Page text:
New BWW Series - TRANSLATING SPORTS: College Football Edition
Last week I began a quest to unite two quintessentially American institutions; sports and musical theatre. Though this might be nothing more than an impossible dream, this is my quest, to follow that goal, no matter how hopeless, no matter how far... I have to take this metaphor.
In this week's edition of TRASLATING SPORTS, I will attempt to provide you with enough college football information so that you won't be left with nothing more than a vegetarian bratwurst and a confused look on your face at your neighbor's Labor Day cookout.
I will specifically answer the two most important questions, that you didn't know to ask, going into the new season:
First, who is Johnny Manziel and why does he have to sit in time-out for 30 minutes on Saturday before he can go out and play with friends? And, second, how do I sound like I know what I am talking about when someone asks me who I think is going to win the National Championship?
Ok, let's start with Johnny Manziel (pronounced Man-'zell), a.k.a. Johnny Football, the reigning Heisman Trophy winner. The Heisman Trophy is arguably the most prestigious individual award in all of sports, and undoubtedly the highest honor in college football. Think of it as the individual equivalent of the Tony for Best Musical. Even though there is a new one each year, you will always be known as "Heisman Winner Johnny Manziel," or "Best Musical TWO GENTLEMEN OF VERONA" (I still can't get over the fact that it beat FOLLIES and GREASE).
Well, after his storybook season, Johnny Football had a summer that he would like to forget; from getting into fights at bars and frat parties to getting fired as an instructor at the prestigious Manning Passing Academy. Manziel was asked to leave the academy, where he was serving as an instructor, after missing a morning meeting, allegedly, because he was too hung-over to get out of bed.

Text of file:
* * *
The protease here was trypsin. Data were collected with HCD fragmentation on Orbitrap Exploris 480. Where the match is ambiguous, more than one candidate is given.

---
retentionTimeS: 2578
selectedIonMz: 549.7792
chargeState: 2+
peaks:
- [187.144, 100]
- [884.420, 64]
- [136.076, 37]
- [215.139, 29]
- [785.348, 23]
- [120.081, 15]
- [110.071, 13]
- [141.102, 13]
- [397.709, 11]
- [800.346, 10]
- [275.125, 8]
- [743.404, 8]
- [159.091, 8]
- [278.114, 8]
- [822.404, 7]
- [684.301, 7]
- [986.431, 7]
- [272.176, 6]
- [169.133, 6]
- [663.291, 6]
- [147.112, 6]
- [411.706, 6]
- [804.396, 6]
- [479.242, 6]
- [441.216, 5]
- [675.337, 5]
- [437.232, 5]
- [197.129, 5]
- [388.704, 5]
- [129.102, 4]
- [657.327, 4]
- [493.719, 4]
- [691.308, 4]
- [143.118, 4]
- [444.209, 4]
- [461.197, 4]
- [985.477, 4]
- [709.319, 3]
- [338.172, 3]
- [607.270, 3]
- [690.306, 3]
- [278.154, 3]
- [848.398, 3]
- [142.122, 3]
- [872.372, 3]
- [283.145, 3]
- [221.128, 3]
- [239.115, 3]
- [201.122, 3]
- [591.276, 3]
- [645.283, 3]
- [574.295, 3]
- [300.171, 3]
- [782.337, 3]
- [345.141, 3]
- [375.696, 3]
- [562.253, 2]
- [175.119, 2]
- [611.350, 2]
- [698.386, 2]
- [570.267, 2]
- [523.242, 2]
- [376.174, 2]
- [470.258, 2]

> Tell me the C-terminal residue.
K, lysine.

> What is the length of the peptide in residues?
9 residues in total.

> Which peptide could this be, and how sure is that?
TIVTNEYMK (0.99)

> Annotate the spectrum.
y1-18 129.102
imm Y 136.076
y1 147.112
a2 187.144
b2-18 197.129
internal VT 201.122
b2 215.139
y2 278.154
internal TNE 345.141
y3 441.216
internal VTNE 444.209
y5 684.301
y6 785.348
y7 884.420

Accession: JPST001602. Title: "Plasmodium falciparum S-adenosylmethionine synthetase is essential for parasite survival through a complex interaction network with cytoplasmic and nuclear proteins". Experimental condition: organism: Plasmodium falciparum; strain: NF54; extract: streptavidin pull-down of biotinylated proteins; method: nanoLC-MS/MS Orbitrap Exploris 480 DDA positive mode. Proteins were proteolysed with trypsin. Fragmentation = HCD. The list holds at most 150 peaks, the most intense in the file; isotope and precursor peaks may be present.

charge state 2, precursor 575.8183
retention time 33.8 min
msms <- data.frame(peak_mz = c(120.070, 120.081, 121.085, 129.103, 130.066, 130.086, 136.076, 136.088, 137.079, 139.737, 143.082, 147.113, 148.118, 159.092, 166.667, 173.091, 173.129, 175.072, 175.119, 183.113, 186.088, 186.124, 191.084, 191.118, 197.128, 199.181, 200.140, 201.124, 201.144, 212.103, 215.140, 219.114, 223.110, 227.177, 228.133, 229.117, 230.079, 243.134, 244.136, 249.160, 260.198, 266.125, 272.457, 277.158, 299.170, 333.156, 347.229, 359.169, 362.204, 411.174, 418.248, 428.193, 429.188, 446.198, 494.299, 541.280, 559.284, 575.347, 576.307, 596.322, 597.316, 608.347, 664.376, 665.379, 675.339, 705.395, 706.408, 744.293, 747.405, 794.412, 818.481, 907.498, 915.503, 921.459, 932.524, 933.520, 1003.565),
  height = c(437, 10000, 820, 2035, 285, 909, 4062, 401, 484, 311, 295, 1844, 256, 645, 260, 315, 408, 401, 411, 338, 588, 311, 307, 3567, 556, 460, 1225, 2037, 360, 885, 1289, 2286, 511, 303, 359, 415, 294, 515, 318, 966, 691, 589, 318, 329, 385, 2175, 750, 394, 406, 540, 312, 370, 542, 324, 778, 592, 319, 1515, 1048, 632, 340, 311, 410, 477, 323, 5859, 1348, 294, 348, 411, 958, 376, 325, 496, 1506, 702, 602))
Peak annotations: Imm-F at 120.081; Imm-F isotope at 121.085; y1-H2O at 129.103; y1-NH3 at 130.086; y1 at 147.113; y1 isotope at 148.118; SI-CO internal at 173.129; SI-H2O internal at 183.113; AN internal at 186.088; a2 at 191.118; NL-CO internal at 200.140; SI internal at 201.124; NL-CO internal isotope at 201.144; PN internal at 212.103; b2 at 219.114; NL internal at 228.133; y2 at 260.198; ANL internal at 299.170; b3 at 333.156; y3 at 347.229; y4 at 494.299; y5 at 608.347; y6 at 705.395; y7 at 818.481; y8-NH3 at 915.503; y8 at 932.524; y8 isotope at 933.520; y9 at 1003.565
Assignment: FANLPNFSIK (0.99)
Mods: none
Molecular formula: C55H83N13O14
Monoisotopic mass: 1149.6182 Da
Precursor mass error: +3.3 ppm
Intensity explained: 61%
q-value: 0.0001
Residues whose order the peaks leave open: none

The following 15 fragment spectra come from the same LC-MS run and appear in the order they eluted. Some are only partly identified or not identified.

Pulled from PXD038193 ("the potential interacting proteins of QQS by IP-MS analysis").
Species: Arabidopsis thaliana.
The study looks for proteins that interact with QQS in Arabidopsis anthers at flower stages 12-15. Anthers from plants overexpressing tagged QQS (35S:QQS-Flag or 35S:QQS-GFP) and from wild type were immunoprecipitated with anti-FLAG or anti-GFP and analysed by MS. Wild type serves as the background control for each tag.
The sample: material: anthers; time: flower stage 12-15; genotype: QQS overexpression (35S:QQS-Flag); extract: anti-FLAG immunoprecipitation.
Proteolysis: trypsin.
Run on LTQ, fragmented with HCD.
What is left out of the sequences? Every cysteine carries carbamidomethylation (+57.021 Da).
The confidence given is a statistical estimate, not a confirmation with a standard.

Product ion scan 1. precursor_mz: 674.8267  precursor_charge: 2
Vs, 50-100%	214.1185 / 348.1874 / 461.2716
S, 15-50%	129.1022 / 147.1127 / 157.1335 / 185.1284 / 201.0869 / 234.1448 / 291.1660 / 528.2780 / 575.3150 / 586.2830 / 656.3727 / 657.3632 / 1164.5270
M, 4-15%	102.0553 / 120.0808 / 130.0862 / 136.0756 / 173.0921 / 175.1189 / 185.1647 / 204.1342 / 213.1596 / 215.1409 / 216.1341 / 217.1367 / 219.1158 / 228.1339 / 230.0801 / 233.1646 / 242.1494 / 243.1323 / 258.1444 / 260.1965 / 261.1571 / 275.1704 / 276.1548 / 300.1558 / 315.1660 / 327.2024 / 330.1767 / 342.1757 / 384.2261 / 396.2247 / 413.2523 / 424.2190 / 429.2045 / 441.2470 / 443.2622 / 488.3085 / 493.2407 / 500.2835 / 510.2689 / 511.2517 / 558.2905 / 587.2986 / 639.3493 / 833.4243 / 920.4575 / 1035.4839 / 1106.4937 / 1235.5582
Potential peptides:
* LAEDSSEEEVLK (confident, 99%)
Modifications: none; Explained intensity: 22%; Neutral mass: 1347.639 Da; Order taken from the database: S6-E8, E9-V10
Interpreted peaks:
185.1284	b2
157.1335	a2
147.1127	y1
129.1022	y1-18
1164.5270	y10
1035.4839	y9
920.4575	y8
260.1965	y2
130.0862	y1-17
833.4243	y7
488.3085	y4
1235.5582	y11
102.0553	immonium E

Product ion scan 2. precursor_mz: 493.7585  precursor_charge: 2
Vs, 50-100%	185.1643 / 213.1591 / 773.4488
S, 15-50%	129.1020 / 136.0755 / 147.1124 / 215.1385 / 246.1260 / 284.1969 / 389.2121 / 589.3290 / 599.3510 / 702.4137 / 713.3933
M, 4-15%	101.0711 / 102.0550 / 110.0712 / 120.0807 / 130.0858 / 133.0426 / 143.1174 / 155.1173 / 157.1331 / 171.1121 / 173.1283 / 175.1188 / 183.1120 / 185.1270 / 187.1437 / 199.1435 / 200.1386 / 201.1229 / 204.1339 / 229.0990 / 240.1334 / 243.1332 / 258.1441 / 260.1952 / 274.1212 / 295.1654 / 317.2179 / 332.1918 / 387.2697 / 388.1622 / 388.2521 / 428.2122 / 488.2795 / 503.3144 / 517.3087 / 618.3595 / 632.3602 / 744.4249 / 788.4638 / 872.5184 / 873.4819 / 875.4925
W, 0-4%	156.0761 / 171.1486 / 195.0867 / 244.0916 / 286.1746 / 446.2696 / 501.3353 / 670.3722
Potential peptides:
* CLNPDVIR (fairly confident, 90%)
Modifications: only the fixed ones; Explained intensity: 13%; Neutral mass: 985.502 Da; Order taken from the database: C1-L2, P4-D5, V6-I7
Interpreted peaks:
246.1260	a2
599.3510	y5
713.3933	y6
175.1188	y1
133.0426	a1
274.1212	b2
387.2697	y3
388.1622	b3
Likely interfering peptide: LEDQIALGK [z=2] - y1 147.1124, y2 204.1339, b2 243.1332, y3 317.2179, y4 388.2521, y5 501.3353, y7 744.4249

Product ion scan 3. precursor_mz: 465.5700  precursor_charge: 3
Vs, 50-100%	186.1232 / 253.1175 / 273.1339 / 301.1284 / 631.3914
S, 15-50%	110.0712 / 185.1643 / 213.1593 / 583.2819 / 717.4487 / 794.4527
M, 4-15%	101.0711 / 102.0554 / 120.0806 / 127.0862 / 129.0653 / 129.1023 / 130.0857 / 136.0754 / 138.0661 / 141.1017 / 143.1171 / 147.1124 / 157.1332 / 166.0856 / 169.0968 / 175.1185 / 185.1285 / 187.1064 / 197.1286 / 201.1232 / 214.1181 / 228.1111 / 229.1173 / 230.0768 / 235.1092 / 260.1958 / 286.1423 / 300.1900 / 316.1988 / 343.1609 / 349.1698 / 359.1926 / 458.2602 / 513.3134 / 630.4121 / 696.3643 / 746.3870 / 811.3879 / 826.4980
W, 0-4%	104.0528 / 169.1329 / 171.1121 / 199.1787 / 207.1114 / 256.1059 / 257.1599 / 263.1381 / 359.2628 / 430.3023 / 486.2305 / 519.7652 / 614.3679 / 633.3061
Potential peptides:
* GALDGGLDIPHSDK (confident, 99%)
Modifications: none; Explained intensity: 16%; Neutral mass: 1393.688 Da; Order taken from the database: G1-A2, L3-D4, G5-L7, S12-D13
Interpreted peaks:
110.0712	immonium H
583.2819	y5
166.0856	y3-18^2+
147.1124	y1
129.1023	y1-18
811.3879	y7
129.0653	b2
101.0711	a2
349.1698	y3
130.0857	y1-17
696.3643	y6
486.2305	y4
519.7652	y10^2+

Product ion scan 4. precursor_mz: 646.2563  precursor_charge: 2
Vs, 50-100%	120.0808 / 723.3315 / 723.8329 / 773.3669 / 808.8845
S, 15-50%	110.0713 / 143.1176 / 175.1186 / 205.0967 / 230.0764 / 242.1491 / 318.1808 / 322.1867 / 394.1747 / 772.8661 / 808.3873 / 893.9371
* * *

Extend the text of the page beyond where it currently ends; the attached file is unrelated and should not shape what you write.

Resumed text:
Considering that the Mannings are currently football's first family, this did not sit well with a lot of fans and members of the media. You might be familiar with the Manning Brothers, Peyton and Eli, and dad Archie, from SATURDAY NIGHT LIVE, every third television commercial, or the hilarious/horrifying "Football on your Phone" music video:
As the summer ended though, Manziel's problems only got worse as ESPN reported that he had autographed thousands of items for memorabilia brokers in exchange for a numberous five-figure flat fees. Now, you might be asking, "Why is it a problem if someone wants to pay him for his autograph? I'm sure Galt MacDermot would do it in a heartbeat."
The problem is that the NCAA strictly prohibits student-athletes from profiting from their athletic endeavors in an attempt to maintain the purity of their amateurism (while also keeping billions of dollars made for themselves). This is the single most important rule that all college athletes, in any sport, are taught from day one on campus. Similarly, the cardinal rule in Major League Baseball is "Don't bet on Baseball," in the NFL it is, "If You Murder Someone, Don't Leave Witnesses," and in the NBA, "It's Not a Party without Cristal and Funyuns."
Even Actors Equity has their cardinal rule, "Do Not Perform without an Equity Contract." The differences really end there though; as Equity wants to ensure fair treatment and equitable pay for its members and the NCAA looks to disenfranchise their athletes while making billions upon billions of dollars off of their talents and likenesses (we will have more on the NCAA hypocrisy in a TRANSLATING SPORTS in September).
Despite the fact that multiple sources have come forward to media outlets with information regarding payments made to Manziel, the NCAA (which has no subpoena power) couldn't get these individuals to talk to them; so fearing losing their largest cash-cow, the NCAA suspended Manziel for the first half of the season opener; a punishment made even more laughable by the fact that, given the low-level opponent (Rice University), Johnny Football probably only would have played half of the game anyway.
For the Equity members out there, if you not only performed without an Equity contract once, but did it half a dozen times in a handful of months, would the punishment be having to miss Act I during the first preview performance? Somehow I doubt it.